Alexander Graham Bell Influenced Keller’s Eugenic Views

Why, then, would Keller later deny such commonality of existence to those born “poor, misshapen, paralyzed, unthinking”? Perhaps we can see the beginning of her worldview’s progressive evolution in her autobiography’s dedication:

who has taught the deaf to speak and
enabled the listening ear to hear speech
from the Atlantic to the Rockies,
this Story of My Life.

Born into a well-off family in Alabama, Keller met and frequently associated with progressive giants of her time, including Alexander Graham Bell, who Keller described as having “the tenderness and sympathy which endeared [him] to so many hearts” and rejoiced that “he understood my signs, and I knew it and loved him at once.” She wrote:

His dominating passion is his love for children. He is never quite so happy as when he has a little deaf child in his arms. His labours in [sic] behalf of the deaf will live on and bless generations of children yet to come.

Strangely, this same Bell is credited for having called for the “eradication of the deaf race” and quoted as saying:

People do not understand the mental condition of a person who cannot speak and who thinks in gestures. He is sometimes looked upon as a sort of monstrosity, to be stared at and avoided. … Those who believe as I do, that the production of a defective race of human beings would be a great calamity to the world, will examine carefully the causes that lead to the intermarriages of the deaf with the object of applying a remedy.

Keller’s Worldview Was Logically Inconsistent

In her autobiography, Keller began to call for purging of another kind, one that, if applied to humanity as a whole, may help us understand her later eugenic leanings:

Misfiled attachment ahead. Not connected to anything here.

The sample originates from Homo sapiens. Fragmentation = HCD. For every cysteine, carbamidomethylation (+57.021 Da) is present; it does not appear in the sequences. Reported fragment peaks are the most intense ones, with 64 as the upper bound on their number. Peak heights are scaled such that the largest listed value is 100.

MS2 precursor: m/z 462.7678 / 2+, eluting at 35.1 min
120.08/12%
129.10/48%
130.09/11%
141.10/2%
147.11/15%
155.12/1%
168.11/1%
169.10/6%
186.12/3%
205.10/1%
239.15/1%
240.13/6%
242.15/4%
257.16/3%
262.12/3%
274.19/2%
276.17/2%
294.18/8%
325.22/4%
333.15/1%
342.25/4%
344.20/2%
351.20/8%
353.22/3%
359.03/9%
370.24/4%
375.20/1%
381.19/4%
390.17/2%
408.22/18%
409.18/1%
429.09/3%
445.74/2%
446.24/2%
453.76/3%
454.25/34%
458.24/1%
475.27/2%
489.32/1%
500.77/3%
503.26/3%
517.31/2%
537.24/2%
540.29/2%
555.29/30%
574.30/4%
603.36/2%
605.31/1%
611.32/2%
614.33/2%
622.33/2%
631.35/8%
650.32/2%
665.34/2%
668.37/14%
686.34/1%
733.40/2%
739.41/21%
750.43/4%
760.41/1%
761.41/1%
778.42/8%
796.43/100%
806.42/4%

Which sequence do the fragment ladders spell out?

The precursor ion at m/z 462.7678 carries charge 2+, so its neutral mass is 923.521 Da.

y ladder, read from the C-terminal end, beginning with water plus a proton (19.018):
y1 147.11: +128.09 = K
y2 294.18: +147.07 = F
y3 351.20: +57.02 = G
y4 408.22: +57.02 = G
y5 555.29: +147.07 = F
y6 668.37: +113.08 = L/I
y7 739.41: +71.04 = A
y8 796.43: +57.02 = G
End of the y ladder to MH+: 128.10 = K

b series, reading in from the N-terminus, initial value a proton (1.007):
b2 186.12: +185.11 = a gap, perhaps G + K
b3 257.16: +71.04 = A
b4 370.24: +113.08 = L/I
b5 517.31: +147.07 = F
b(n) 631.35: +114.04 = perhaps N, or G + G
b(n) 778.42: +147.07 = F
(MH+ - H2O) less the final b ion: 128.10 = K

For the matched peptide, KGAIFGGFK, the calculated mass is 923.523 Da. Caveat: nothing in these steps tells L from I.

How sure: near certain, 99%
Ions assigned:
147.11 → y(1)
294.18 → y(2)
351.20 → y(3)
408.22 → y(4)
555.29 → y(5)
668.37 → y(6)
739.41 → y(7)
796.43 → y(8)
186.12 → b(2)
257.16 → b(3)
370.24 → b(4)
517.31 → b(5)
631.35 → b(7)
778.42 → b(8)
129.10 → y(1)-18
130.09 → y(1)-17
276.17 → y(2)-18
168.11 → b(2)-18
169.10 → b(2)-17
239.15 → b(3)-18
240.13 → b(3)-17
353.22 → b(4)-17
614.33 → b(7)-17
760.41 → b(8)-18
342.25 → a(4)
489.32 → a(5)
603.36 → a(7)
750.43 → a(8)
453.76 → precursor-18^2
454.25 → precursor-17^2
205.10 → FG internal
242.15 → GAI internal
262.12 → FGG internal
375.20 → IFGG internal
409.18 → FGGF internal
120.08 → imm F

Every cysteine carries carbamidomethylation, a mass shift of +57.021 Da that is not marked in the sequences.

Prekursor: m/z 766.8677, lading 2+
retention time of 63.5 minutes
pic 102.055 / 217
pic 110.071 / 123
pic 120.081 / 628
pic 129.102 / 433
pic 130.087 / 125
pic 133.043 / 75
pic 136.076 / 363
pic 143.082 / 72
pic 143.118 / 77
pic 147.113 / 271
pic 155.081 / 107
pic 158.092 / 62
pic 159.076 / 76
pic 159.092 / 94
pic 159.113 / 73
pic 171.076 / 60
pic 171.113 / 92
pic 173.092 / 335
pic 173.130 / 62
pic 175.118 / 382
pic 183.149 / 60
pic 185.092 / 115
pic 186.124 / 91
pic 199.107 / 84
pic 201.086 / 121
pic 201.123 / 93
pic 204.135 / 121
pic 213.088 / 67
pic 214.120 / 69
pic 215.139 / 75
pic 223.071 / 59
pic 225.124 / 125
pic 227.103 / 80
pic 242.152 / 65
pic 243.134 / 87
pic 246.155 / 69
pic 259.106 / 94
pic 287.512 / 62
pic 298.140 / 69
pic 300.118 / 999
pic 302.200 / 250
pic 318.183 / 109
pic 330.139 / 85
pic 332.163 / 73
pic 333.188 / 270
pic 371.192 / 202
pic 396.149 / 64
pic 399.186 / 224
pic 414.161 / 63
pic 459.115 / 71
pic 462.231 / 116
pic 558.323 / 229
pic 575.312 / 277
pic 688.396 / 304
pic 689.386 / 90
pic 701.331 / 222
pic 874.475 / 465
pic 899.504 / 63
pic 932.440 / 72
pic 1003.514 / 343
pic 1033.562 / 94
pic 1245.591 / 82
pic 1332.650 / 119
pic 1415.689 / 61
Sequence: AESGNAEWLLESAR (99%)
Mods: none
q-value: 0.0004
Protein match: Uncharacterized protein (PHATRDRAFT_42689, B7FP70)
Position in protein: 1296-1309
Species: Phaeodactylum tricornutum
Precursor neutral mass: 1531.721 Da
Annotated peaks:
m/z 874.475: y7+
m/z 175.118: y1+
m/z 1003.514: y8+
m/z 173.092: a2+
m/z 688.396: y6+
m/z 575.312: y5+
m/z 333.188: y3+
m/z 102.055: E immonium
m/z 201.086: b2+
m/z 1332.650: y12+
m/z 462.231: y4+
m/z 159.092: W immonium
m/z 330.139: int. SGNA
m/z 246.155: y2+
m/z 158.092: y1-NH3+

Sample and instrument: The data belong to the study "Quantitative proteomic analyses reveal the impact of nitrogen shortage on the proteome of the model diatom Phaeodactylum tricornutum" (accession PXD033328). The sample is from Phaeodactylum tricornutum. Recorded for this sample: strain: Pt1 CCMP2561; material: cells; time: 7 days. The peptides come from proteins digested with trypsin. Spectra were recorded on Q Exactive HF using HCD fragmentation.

[T]here is much in the Bible against which every instinct of my being rebels, so much that I regret the necessity which has compelled me to read it through from beginning to end. I do not think that the knowledge which I have gained of its history and sources compensates me for the unpleasant details it has forced upon my attention. For my part, I wish, with Mr. Howells, that the literature of the past might be purged of all that is ugly and barbarous in it, although I would object as much as anyone to having these great works weakened or falsified.

It is important to note that the general public first regarded Keller’s cultivated abilities as a sham, for many could not believe a blind and deaf girl capable of such reforms and successes through education alone. Keller herself justified the writing of her autobiography as a means of explaining how the years Sullivan had personally devoted to teaching her was the very reason she was finally able to communicate, even write a book.

How, then, do we reconcile Keller’s justifications for her own education with her published disdain for the very air breathed by those deemed “not worthwhile”? How can we see her failure to advocate for the education of others born with physical and mental disabilities as being anything but shortsighted?

When reminiscing about her education and her favorite books, Keller pointed out William Swinton’s “Outlines of the World’s History” as being one of her “treasures,” describing that from it she learned “how by liberty, tolerance and education the great and the wise have opened the way for salvation for the whole world.”

Would that the whole world include even those humans Keller later suggested be eliminated from the earth.